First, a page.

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Part of B.C.’s maximum allowable rent formula eliminated

A business woman holding a key to a house.

The first domino has fallen.

A rental housing task force struck by British Columbia’s provincial government has repealed part of the maximum allowable rent increase formula landlords use, sparking fears that waning revenues will plunge their buildings into disrepair and discourage further investment in purpose-built rentals, of which there’s a dearth.

Under the old formula, landlords charged 2% plus CPI, which will amount to 2.5% in 2019. Landlords can now only charge CPI increases per annum, and based on public musings this week, the task force might not be done, says the CEO of LandlordBC.

“Moving to a basis whereby rent control would be tied to the unit versus the tenant would be catastrophic,” David Hutniak told CREW. “That would put the nail in the coffin for the ability of landlords to continue investing in their properties and provide safe and secure rental housing. Why would anybody build purpose-built rentals anymore? Ultimately, we can only charge based on what local incomes can support, so there’s a bit of a misperception that it’s some big cash grab—it’s not.”

A LandlordBC report determined that landlords’ costs drivers far exceed revenues and that including CPI in the maximum allowable rent formula is crucial, despite it still falling short of operating costs.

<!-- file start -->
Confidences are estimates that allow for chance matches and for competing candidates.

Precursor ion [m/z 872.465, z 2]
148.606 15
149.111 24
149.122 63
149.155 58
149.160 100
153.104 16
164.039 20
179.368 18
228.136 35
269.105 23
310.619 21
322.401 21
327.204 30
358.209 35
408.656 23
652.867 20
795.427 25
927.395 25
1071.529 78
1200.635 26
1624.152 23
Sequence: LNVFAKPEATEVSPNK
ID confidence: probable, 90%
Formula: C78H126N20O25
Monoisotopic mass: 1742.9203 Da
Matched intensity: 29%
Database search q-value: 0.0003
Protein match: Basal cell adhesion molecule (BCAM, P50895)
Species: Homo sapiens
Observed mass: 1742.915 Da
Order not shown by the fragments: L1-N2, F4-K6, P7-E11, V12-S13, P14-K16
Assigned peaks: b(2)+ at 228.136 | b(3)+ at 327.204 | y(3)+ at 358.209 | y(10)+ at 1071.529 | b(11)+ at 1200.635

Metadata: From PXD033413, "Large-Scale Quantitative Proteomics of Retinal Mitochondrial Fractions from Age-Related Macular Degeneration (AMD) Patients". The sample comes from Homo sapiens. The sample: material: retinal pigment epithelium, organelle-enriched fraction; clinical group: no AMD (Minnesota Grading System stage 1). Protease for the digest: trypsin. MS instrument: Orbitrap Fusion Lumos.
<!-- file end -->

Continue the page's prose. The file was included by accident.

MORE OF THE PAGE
Liberal MLA Todd Stone both criticized the rent formula’s amendment and called on the government to improve housing supply. Housing Minister Selina Robinson acknowledged that developers face big hurdles and that the government expects to review the approvals process.

“It hasn’t been reviewed in decades and decades, so that’s another place where we’re going to be looking to identify ways that we can speed up approval processes so that we can get these developments to fruition much sooner,” she said.

However, that won’t solve the rental supply crunch, and the government’s latest move to eliminate 2% from the rent increase formula will exacerbate an already glaring issue, claims Hutniak. He, moreover, believes that tenant advocacy organizations should collaborate with groups like LandlordBC in a bid to raise the vacancy rate.

“Ultimately, renters are suffering here in British Columbia because we have a supply crisis,” said Hutniak. “If we had a vacancy rate of 3-4%, it would be good for everybody, but this idea that crushing landlords to help renters doesn’t work because all future renters won’t be so fortunate. The supply crisis will continue indefinitely and that, unfortunately, is being lost in the conversation here. Our government knows that; it’s acutely aware we need more supply.”

With Files from The Canadian Press

About the Author

Neil Sharma is the Editor-In-Chief of Canadian Real Estate Wealth and Real Estate Professional. As a journalist, he has covered Canada’s housing market for the Toronto Star, Toronto Sun, National Post, and other publications, specializing in everything from market trends to mortgage and investment advice. He can be reached at neil@crewmedia.ca.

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